New appointments at the Hispanic Scholarship Fund signal a stepped-up effort to bolster Hispanic college graduation rates. More than one-fifth of U.S. public school children are Hispanic, according to the HSF, a number that is expected to increase to one-third by the middle of the century.
Frank Alvarez, HSF president and CEO, named Fernando Almodóvar as chief financial officer; Juana Inés Pacheco as development director, Northeast Region; and Rafaela Schwan as development director, Central Region. All of them will report to Alvarez.
"With our initiative Generation 1st Degree, HSF is working hard to ensure that every Hispanic household in America produces at least one college graduate," says Alvarez. "We are recruiting talented folks who can help us achieve our mission so that our kids will be the leaders of a college-educated, technologically advanced American workforce, able to compete successfully in the global economy of the 21st century."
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Almodóvar is building a finance and accounting team in Los Angeles as HSF prepares to move its headquarters to Southern California this fall. He holds degrees from California State University-Fullerton and Loyola Marymount, and was most recently a senior executive at LA UP, a Southern California network of preschools for the underserved.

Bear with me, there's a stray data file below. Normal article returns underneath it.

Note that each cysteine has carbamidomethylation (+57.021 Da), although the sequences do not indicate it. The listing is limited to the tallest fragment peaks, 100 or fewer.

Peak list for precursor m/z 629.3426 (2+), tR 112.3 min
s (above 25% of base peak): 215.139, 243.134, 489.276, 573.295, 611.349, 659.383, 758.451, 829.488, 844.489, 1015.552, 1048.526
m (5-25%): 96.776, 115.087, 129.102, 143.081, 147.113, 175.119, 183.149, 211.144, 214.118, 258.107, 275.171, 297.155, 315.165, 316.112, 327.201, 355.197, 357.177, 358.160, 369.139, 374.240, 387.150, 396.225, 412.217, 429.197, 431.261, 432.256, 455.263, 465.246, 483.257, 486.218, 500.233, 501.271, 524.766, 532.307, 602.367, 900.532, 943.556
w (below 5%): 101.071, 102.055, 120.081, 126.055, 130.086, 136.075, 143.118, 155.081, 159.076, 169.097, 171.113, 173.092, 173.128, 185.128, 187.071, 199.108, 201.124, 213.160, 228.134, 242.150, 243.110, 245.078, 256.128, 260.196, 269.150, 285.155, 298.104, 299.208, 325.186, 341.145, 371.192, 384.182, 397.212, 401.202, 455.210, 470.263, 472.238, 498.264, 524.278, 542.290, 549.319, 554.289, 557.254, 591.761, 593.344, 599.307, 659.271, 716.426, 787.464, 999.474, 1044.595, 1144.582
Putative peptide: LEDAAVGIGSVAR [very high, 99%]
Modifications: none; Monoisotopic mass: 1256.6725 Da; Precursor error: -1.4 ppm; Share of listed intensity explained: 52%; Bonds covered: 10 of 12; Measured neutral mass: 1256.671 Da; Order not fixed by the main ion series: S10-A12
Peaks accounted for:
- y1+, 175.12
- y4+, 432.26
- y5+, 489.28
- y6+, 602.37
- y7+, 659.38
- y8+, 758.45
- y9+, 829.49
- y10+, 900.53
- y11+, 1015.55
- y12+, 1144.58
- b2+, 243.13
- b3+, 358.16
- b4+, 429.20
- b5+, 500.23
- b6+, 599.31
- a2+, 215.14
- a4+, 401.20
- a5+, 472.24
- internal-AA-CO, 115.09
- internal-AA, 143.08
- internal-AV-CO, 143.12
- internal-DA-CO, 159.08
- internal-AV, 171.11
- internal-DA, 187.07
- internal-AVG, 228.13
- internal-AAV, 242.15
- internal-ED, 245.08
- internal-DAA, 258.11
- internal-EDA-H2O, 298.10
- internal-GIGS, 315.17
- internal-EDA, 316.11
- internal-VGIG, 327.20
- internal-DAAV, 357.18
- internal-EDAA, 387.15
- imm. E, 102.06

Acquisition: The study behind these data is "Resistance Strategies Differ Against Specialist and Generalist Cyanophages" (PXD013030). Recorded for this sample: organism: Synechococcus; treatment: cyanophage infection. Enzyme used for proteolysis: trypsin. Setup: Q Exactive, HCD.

Pacheco has 20 years of experience in the nonprofit sector and will be based in New Jersey, spearheading HSF development efforts from the mid-Atlantic states throughout the northeast. A graduate of Princeton University, Pachecho most recently served in fundraising capacities for LATINA Style Magazine and Voto Latino.
Schwan, a graduate of the John F. Kennedy School of Government at Harvard University, will be based in Texas, where he will oversee HSF development efforts in the region. Schwan most recently was assistant vice president for programs at Catholic Charities Diocese of Ft. Worth, Texas.
The HSF's board of directors approved audited financial statements for fiscal year 2012 during the August meeting. According to the HSF, 93 cents of every dollar it raises goes to scholarships, education, college retention and leadership development services.
Hispanic Education a U.S. Priority
Hispanics are the fastest growing population in the U.S., yet only 19 percent of them hold a college degree. The rate for the U.S. population as a whole is 40 percent.
Anthony Carnevale, at Georgetown University's Center on Education and the Workforce, estimates that by 2018, nearly two-thirds of all new jobs will require a college education. He also estimates that if current trends continue, 3 million American jobs will go unfilled or go offshore because there won't be enough U.S. college graduates to fill them.
The HSF hopes to help close that gap through Generation 1st Degree, an initiative to help put at least one college degree in every Hispanic household.
To date, HSF has awarded over $360 million in scholarships and has supported a broad range of outreach and education programs to help students and their families navigate collegiate life, from gaining admission and securing financial aid to finding employment after graduation.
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